Cultural Interaction: In Quest of Tolerance and Harmony
Professor A.B.Abul Hasnat
Here are eloquent records of history and literature to confirm an embittered relation, mainly political and religious, between the Arab World and Christendom. But apart from all, there was a sustained, though not comprehensive, an effort of positive mutual exchange not to be sneezed at by the highbrow scholars. For the number of reasons and in a number of ways two or more cultural system come in contact with each other causing an adventure of ideas dictated by the forces of history. These cultural systems, initially alien and unrelated, are destined to meet and they prove receptive to each other causing mutual enrichment.
This tiny story of encounter applied to the history of the growth of the civilizations in the East and the West in a conjunction of the West alike. What we know of the culture of the west in a conjunction of the various forces of history related to the East and other parts of the globe; equally so is the growth of the East. If we leaf trough the arresting pages of the cultural history of the east and the west, we can find that neither part of the globe can boast of a sustained record of superiority over the other. It was always story of stimulation and reception. We can apply this theory of reciprocity to the middle Ages of European history where both critical and creative mind of the west were related to the wonderful development of the Eastern civilization vastly superior and scientific attitude which proved salutary for profound enrichment of the native soil an extensive application of the Arab scientific imagery in Chaucer and his contemporaries. It is of courses no less true of English literature in general and poetry in particular.
We can address in this connection a few words on the impact of perso-Arabic literature on India has initiated and honored different system of cultures, and after arranging some initial meeting and understanding among the systems. India demonstrated the wonderful capacity of assimilation without rejecting the essential common elements. The destiny of India history takes us to the discovery of an epic expansion in the story of her assimilation with perso-Arabic culture and literature. It is a grand union of transcendence with immanence, an utter tune of Swami Vivekananda; the bold message of Vedantic mind and Islamic body and the gift of the heart is the greatest gift of Islam to human civilization, a gift which is disfigured and vilified in its tragic misinterpretation by some terror-mongers all over the world. Equally absorbing is the story of cultural fusion attempted in Majmaul Bahrain (mingling of two oceans –the Upanishad and Sufism) of prince Dara Shikoh in line with the massive movement of cultural assimilation in the Mughal period in the history of India. His famous Persian translation of some of Upanishads (1657)know as Sir Al - Asrar (Mystery of Mysteries: Asrar is the plural form of Sir ), was again translated by Anquetil du Perron in Latiin and French for the First time in any European language (1801-02).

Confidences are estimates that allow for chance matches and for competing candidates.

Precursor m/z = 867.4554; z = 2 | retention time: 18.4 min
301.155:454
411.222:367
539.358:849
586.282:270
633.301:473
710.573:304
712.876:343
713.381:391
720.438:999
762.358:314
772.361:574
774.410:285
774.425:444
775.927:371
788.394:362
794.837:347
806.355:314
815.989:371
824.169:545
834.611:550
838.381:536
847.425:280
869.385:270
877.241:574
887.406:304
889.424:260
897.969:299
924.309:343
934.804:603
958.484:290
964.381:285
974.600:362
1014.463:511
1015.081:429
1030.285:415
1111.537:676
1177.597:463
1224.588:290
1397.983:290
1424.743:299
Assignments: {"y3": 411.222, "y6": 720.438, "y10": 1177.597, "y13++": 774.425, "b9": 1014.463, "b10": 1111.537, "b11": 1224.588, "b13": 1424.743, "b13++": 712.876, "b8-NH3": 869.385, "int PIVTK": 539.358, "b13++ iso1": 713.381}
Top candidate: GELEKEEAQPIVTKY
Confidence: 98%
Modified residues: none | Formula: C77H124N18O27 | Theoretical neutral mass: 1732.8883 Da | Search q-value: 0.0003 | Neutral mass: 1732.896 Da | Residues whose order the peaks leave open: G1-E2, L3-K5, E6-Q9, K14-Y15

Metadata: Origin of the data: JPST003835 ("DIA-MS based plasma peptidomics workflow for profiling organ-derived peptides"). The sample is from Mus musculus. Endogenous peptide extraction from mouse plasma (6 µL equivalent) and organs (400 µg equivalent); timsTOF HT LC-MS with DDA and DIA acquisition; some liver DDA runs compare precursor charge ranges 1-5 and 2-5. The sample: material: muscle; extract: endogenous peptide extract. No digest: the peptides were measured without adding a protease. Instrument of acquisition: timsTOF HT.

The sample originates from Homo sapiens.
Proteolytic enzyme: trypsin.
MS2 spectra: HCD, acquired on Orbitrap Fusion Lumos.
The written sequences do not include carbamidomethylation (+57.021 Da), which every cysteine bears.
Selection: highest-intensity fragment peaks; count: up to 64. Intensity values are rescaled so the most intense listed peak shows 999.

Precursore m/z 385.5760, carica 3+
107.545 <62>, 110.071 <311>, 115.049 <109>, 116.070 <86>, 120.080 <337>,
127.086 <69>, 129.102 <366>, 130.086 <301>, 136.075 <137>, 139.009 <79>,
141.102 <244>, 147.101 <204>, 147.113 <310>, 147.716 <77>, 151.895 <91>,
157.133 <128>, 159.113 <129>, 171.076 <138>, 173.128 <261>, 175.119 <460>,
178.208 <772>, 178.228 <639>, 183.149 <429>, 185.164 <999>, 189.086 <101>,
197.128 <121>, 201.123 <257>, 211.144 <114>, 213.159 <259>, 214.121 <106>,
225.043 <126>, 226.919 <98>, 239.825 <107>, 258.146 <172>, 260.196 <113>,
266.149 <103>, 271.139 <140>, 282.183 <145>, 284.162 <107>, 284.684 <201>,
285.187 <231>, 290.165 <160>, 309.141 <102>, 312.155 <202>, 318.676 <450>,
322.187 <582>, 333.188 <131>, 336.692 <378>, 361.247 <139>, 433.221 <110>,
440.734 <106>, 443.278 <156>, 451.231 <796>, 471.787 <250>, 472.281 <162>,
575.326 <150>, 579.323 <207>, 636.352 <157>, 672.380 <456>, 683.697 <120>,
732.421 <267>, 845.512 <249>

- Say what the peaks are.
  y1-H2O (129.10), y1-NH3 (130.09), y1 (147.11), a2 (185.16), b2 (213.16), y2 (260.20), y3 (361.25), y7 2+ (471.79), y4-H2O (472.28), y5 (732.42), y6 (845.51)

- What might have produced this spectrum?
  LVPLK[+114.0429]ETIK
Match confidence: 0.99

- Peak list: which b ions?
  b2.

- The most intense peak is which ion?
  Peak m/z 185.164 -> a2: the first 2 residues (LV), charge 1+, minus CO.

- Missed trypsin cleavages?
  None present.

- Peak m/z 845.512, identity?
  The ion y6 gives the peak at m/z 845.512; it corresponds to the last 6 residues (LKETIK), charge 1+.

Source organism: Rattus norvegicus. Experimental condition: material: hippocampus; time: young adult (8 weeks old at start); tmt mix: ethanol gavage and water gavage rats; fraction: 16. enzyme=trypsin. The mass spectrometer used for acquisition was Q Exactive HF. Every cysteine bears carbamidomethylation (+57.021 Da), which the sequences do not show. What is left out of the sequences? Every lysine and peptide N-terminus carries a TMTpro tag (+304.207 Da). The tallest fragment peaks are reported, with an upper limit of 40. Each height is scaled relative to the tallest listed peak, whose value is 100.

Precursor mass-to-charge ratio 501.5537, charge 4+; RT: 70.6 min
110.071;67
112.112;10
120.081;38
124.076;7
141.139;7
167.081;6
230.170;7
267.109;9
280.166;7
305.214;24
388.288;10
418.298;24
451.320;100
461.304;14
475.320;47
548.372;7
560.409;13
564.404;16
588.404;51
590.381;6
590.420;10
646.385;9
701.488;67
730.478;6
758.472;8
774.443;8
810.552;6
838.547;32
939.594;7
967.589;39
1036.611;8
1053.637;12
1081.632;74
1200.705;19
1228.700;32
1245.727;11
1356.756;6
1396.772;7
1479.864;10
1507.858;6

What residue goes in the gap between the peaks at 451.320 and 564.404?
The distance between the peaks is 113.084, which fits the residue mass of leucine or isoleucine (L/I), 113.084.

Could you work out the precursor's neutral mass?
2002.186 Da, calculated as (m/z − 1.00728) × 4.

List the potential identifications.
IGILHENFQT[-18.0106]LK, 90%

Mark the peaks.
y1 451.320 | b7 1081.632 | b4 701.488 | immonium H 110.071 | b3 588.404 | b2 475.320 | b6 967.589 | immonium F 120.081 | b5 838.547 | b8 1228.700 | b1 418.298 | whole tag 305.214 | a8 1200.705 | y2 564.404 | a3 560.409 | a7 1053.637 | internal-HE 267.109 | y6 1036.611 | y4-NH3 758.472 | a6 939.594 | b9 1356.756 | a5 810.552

Dara was an unconscious tool of history for being instrumental to the European journey of the Upanishad which opened to German philosopher Schopenhauer as also to poets like words worth and Shelley a new vista of thought and wisdom, as suggested by Raymond Schwab in his monumental history of East-West cultural encounter. There is yet another picture of cultural synthesis, and this is in Kashmir, equally fascinating. Sheikh Nuruddin was the founder of Rishi order of Sufis (the phrase itself is the symbol of the highest cultural synthesis, rishi is being the name of venerated sages in ancient India ) in Kashmir. Like Lalla Ded, a Shiva Mystic of the fourteenth century, Nuruddin criticized forms of degraded social behavior. The verses attributed to Lalla by some and Nuruddin by some other revered attention: We are the progeny of the same parents, then why should we differ. Let Hindus and Muslims (together) adore God alone, we came to this World like partners; we ought to share our joys and sorrows together. We may take note in this connection of a unique approach to religious and cultural synthesis. Eknath, the Marathi poet of Western India (1533-99),like Kabir was critical of much hypocritical practical practices in Hindu and Muslim society. In this context his interesting dramatic piece Hindu –Turk Samvad; may be examined to demonstrate the nature of unity and synthesis in some slice of time Indian history in a limited scope permitted by the further study of socio-cultural relationship.